Pakol (Urdu:پاکول) is woolen and soft round-topped men’s hat, and found in any of a variety of earthy colors: brown, black, grey, ivory or dyed red using walnut. According to some historians and ethnographers, Pakol originated from Chitral. The woolen cap has been the staple headgear of the Chitrali people for centuries. The main source of production is Chitral in Pakistan which is also located at the center of its range. It is also worn in some regions of Gilgit-Baltistan, Dir in Pakistan, and also by Afghans such as Pashtuns, Tajiks, and Nuristani, as well as parts of northern India, such as Delhi and Jammu & Kashmir. according to this, Pakol is kind of related to Balti cap in terms of form and origin.
The pakol owes its global celebrity to the Tajik-majority members of the Jamiat-e Islami-ye Afghanistan, and in particular to the Shura-e Nezar group with its core Panjshiri mujahedin who, following their leader Ahmad Shah Massud, first adopted it as a standard item of their outfit.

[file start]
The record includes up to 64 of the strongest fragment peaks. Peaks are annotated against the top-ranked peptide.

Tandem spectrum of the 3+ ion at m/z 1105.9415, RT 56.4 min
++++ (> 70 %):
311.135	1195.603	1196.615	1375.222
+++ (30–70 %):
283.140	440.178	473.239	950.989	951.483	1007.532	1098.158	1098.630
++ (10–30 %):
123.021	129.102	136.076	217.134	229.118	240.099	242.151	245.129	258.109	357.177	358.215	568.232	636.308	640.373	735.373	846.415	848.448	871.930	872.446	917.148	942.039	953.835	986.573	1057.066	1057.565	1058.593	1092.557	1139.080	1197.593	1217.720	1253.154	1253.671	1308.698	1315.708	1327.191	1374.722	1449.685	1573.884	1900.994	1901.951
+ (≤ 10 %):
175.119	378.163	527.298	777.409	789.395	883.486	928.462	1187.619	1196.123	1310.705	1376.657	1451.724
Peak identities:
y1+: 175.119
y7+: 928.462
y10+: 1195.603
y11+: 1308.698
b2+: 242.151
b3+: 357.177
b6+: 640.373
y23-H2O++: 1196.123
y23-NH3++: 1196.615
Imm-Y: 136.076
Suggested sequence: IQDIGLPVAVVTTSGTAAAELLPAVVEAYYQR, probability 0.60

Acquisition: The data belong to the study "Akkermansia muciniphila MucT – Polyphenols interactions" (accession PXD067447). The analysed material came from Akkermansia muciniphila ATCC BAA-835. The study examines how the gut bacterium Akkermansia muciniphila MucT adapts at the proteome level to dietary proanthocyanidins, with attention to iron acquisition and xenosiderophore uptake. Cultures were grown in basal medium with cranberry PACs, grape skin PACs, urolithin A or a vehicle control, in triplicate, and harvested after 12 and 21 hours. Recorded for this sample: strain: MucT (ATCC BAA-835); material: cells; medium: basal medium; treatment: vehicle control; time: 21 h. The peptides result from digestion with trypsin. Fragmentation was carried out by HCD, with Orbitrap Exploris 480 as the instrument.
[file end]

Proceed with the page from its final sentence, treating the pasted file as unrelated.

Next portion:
Because of this, several authors, some even deeply acquainted with Afghanistan, have sometimes condoned definitions like “Tajik hat” or “Panjshiri hat”. it could be termed by the same right, “Eastern Pashtun hat” or “Pashai hat”, while labels like “Nuristani hat” or even better, “Chitrali hat”, would come closer to the historical truth. In any case, pakols are now using by countless tribes and ethnic groups such as Hazara, Uzbek, Turkmen, Pamiri, Aimaq, and French, among the rest.
Looking at Hellenistic coins, statues, or frescoes found from Italy to India, hats similar to pakol were a relatively common sight on the heads of Macedonians. Pictures of the ancient headgear (also see our illustration for this dispatch) called kausia bear, in fact, a striking resemblance to the modern pakol, most likely rendering the pakol a legacy of that crazy ride to the East that Alexander the Great undertook out of ambition or boredom in the 4th century BC.
- Main Article: Afghanistan: the Land of a Thousand Hats